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Today's Stichomancy for George Bernard Shaw

The first excerpt represents the past or something you must release, and is drawn from Scenes from a Courtesan's Life by Honore de Balzac:

The Revolution had no police; it needed none. Espionage, though common enough, was called public spirit.

The Directorate, a rather more regular government than that of the Committee of Public Safety, was obliged to reorganize the Police, and the first Consul completed the work by instituting a Prefect of Police and a department of police supervision.

Peyrade, a man knowing the traditions, collected the force with the assistance of a man named Corentin, a far cleverer man than Peyrade, though younger; but he was a genius only in the subterranean ways of police inquiries. In 1808 the great services Peyrade was able to achieve were rewarded by an appointment to the eminent position of

The second excerpt represents the present or the deciding factor of the moment, and is drawn from Sons and Lovers by D. H. Lawrence:

"It's rainin', Sorry," said old Giles, who had had the news from the top.

Morel found one comfort. He had his old umbrella, which he loved, in the lamp cabin. At last he took his stand on the chair, and was at the top in a moment. Then he handed in his lamp and got his umbrella, which he had bought at an auction for one-and-six. He stood on the edge of the pit-bank for a moment, looking out over the fields; grey rain was falling. The trucks stood full of wet, bright coal. Water ran down the sides of the waggons, over the white "C.W. and Co.". Colliers, walking indifferent to the rain, were streaming down the line and up the field, a grey, dismal host.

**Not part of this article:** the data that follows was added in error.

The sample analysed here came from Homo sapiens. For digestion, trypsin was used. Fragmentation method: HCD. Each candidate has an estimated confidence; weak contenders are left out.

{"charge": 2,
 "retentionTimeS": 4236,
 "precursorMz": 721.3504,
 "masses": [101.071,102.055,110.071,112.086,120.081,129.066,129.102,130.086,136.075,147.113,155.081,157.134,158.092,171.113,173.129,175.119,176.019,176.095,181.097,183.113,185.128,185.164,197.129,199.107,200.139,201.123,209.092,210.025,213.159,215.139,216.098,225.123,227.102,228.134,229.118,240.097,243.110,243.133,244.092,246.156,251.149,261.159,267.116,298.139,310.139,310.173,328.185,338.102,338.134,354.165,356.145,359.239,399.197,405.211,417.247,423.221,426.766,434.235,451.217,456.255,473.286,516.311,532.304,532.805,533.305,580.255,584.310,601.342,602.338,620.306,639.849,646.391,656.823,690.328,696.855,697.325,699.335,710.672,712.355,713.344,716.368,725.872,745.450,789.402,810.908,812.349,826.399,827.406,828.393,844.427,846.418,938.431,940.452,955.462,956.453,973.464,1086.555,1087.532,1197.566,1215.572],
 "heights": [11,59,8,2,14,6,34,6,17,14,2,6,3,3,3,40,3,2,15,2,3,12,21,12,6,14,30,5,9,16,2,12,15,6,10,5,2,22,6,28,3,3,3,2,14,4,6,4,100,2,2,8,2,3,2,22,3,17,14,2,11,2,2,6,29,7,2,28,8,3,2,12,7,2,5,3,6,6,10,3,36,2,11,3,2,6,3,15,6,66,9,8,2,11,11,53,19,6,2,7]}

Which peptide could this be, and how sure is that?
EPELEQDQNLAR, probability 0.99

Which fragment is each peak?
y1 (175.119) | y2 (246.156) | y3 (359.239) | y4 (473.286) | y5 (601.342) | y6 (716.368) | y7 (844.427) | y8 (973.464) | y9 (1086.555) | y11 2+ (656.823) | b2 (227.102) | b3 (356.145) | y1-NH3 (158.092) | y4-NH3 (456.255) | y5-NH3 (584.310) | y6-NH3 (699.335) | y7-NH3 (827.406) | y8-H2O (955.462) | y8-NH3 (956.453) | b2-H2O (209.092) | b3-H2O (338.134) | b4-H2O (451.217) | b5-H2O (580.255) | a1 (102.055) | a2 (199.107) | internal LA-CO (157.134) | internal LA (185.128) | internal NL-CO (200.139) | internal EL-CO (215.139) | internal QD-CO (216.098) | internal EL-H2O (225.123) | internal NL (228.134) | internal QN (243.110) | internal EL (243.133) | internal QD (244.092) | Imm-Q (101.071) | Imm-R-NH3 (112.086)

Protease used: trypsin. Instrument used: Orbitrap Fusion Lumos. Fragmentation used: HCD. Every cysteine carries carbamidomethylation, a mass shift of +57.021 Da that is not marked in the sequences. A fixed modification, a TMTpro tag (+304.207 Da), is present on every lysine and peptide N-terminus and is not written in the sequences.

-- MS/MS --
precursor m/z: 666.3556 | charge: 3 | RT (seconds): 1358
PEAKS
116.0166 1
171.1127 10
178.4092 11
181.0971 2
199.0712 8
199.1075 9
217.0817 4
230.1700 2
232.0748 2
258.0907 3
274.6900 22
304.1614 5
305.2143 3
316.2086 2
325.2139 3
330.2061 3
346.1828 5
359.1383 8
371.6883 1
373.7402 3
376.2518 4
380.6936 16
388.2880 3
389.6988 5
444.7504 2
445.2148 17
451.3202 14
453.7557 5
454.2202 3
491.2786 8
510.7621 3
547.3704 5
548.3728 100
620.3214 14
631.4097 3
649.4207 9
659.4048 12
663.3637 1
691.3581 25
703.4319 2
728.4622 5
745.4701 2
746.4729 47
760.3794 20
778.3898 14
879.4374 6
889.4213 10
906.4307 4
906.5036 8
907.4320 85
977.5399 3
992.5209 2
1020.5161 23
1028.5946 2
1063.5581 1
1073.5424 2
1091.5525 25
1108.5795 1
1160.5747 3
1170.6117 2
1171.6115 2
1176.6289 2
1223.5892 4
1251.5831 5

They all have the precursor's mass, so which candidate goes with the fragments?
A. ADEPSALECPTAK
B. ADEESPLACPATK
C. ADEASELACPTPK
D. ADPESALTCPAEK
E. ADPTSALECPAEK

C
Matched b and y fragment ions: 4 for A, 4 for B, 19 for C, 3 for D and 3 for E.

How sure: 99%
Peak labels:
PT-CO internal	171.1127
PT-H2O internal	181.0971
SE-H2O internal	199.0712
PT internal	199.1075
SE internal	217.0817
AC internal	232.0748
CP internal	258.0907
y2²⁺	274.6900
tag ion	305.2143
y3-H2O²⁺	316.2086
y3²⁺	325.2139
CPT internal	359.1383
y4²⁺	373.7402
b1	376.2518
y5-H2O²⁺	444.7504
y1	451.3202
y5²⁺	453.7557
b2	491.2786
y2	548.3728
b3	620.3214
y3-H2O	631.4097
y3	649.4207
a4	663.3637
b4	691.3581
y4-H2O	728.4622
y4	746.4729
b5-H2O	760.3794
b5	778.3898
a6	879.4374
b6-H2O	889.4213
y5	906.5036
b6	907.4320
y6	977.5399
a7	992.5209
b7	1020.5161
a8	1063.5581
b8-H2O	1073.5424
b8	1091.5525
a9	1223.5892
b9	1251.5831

Sons and Lovers
The third excerpt represents the future or something you must embrace, and is drawn from Men of Iron by Howard Pyle:

mightst fight the Dauphiny knight. Nay, nay, Myles Falworth, I have not labored so hard for such a small matter as that. I have had the King, unknown to himself, so knight thee that thou mayst be the peer of Alban himself, and now I would have thee to hold thine own with the Sieur de la Montaigne, to try whether thou be'st Alban's match, and to approve thyself worthy of the honor of thy knighthood. I am sorry, ne'theless," he added, after a moment's pause, "that this could not have been put off for a while longer, for my plans for bringing thee to battle with that vile Alban are not yet ripe. But such a chance of the King coming hither haps not often. And then I am glad of this much--that a


Men of Iron